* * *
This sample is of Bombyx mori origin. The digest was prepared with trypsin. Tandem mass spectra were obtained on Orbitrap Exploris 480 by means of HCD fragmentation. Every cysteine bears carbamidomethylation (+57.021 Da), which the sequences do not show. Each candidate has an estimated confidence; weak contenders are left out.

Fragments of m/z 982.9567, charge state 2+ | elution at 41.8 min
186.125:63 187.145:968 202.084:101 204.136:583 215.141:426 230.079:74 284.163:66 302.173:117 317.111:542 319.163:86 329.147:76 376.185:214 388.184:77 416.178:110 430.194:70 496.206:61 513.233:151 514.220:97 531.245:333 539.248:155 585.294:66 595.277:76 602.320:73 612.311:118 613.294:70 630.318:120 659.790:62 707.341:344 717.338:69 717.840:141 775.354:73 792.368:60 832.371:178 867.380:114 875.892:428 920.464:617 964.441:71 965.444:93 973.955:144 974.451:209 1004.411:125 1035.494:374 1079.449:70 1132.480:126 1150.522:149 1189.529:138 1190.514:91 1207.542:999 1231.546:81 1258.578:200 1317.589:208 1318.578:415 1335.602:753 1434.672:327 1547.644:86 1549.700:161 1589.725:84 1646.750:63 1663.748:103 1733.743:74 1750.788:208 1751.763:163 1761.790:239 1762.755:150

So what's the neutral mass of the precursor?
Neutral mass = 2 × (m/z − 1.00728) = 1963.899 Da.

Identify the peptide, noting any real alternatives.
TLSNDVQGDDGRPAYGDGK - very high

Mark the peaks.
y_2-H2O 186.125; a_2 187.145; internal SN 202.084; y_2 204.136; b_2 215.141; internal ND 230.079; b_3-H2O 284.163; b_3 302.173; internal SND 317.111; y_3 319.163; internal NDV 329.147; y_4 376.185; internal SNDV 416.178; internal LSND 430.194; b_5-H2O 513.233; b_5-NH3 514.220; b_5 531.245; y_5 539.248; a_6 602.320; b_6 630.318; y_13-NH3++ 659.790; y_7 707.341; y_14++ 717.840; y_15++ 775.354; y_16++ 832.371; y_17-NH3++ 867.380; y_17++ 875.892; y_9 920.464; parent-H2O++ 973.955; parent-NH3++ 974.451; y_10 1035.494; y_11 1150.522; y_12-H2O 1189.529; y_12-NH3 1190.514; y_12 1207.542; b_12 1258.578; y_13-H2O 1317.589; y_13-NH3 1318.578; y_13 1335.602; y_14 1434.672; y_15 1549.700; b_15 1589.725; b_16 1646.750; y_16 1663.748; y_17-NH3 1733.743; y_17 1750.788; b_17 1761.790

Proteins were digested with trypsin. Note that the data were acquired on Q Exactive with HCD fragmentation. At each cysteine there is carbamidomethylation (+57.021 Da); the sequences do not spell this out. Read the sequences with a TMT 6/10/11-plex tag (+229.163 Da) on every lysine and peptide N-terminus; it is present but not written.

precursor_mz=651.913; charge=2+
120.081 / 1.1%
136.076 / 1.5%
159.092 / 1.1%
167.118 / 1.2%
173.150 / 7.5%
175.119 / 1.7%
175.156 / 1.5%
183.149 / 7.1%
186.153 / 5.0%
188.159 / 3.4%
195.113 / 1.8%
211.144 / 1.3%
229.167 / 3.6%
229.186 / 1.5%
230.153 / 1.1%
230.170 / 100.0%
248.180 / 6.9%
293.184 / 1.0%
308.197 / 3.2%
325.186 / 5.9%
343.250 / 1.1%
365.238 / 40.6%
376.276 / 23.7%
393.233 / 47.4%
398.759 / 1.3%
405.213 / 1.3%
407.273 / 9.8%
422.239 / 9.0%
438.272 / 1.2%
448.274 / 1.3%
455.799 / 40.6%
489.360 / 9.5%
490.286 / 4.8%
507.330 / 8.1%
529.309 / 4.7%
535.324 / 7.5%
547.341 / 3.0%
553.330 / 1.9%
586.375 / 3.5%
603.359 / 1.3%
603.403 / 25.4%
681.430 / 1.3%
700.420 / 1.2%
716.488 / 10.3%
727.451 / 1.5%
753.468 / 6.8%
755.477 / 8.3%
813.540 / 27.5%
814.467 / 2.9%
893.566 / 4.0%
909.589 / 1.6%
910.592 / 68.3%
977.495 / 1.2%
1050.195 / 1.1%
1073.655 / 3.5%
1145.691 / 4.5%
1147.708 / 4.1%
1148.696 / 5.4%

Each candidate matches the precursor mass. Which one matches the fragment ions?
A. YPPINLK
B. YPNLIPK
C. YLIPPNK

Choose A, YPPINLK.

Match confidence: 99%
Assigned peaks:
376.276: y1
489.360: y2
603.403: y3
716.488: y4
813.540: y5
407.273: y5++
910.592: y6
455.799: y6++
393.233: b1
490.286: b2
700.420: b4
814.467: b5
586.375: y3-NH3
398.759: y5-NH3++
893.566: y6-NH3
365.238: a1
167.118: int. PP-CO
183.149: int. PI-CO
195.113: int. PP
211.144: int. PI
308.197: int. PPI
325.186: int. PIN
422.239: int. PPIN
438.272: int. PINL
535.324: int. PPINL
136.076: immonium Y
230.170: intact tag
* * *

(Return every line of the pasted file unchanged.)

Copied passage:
This sample is of Bombyx mori origin. The digest was prepared with trypsin. Tandem mass spectra were obtained on Orbitrap Exploris 480 by means of HCD fragmentation. Every cysteine bears carbamidomethylation (+57.021 Da), which the sequences do not show. Each candidate has an estimated confidence; weak contenders are left out.

Fragments of m/z 982.9567, charge state 2+ | elution at 41.8 min
186.125:63 187.145:968 202.084:101 204.136:583 215.141:426 230.079:74 284.163:66 302.173:117 317.111:542 319.163:86 329.147:76 376.185:214 388.184:77 416.178:110 430.194:70 496.206:61 513.233:151 514.220:97 531.245:333 539.248:155 585.294:66 595.277:76 602.320:73 612.311:118 613.294:70 630.318:120 659.790:62 707.341:344 717.338:69 717.840:141 775.354:73 792.368:60 832.371:178 867.380:114 875.892:428 920.464:617 964.441:71 965.444:93 973.955:144 974.451:209 1004.411:125 1035.494:374 1079.449:70 1132.480:126 1150.522:149 1189.529:138 1190.514:91 1207.542:999 1231.546:81 1258.578:200 1317.589:208 1318.578:415 1335.602:753 1434.672:327 1547.644:86 1549.700:161 1589.725:84 1646.750:63 1663.748:103 1733.743:74 1750.788:208 1751.763:163 1761.790:239 1762.755:150

So what's the neutral mass of the precursor?
Neutral mass = 2 × (m/z − 1.00728) = 1963.899 Da.

Identify the peptide, noting any real alternatives.
TLSNDVQGDDGRPAYGDGK - very high

Mark the peaks.
y_2-H2O 186.125; a_2 187.145; internal SN 202.084; y_2 204.136; b_2 215.141; internal ND 230.079; b_3-H2O 284.163; b_3 302.173; internal SND 317.111; y_3 319.163; internal NDV 329.147; y_4 376.185; internal SNDV 416.178; internal LSND 430.194; b_5-H2O 513.233; b_5-NH3 514.220; b_5 531.245; y_5 539.248; a_6 602.320; b_6 630.318; y_13-NH3++ 659.790; y_7 707.341; y_14++ 717.840; y_15++ 775.354; y_16++ 832.371; y_17-NH3++ 867.380; y_17++ 875.892; y_9 920.464; parent-H2O++ 973.955; parent-NH3++ 974.451; y_10 1035.494; y_11 1150.522; y_12-H2O 1189.529; y_12-NH3 1190.514; y_12 1207.542; b_12 1258.578; y_13-H2O 1317.589; y_13-NH3 1318.578; y_13 1335.602; y_14 1434.672; y_15 1549.700; b_15 1589.725; b_16 1646.750; y_16 1663.748; y_17-NH3 1733.743; y_17 1750.788; b_17 1761.790

Proteins were digested with trypsin. Note that the data were acquired on Q Exactive with HCD fragmentation. At each cysteine there is carbamidomethylation (+57.021 Da); the sequences do not spell this out. Read the sequences with a TMT 6/10/11-plex tag (+229.163 Da) on every lysine and peptide N-terminus; it is present but not written.

precursor_mz=651.913; charge=2+
120.081 / 1.1%
136.076 / 1.5%
159.092 / 1.1%
167.118 / 1.2%
173.150 / 7.5%
175.119 / 1.7%
175.156 / 1.5%
183.149 / 7.1%
186.153 / 5.0%
188.159 / 3.4%
195.113 / 1.8%
211.144 / 1.3%
229.167 / 3.6%
229.186 / 1.5%
230.153 / 1.1%
230.170 / 100.0%
248.180 / 6.9%
293.184 / 1.0%
308.197 / 3.2%
325.186 / 5.9%
343.250 / 1.1%
365.238 / 40.6%
376.276 / 23.7%
393.233 / 47.4%
398.759 / 1.3%
405.213 / 1.3%
407.273 / 9.8%
422.239 / 9.0%
438.272 / 1.2%
448.274 / 1.3%
455.799 / 40.6%
489.360 / 9.5%
490.286 / 4.8%
507.330 / 8.1%
529.309 / 4.7%
535.324 / 7.5%
547.341 / 3.0%
553.330 / 1.9%
586.375 / 3.5%
603.359 / 1.3%
603.403 / 25.4%
681.430 / 1.3%
700.420 / 1.2%
716.488 / 10.3%
727.451 / 1.5%
753.468 / 6.8%
755.477 / 8.3%
813.540 / 27.5%
814.467 / 2.9%
893.566 / 4.0%
909.589 / 1.6%
910.592 / 68.3%
977.495 / 1.2%
1050.195 / 1.1%
1073.655 / 3.5%
1145.691 / 4.5%
1147.708 / 4.1%
1148.696 / 5.4%

Each candidate matches the precursor mass. Which one matches the fragment ions?
A. YPPINLK
B. YPNLIPK
C. YLIPPNK

Choose A, YPPINLK.

Match confidence: 99%
Assigned peaks:
376.276: y1
489.360: y2
603.403: y3
716.488: y4
813.540: y5
407.273: y5++
910.592: y6
455.799: y6++
393.233: b1
490.286: b2
700.420: b4
814.467: b5
586.375: y3-NH3
398.759: y5-NH3++
893.566: y6-NH3
365.238: a1
167.118: int. PP-CO
183.149: int. PI-CO
195.113: int. PP
211.144: int. PI
308.197: int. PPI
325.186: int. PIN
422.239: int. PPIN
438.272: int. PINL
535.324: int. PPINL
136.076: immonium Y
230.170: intact tag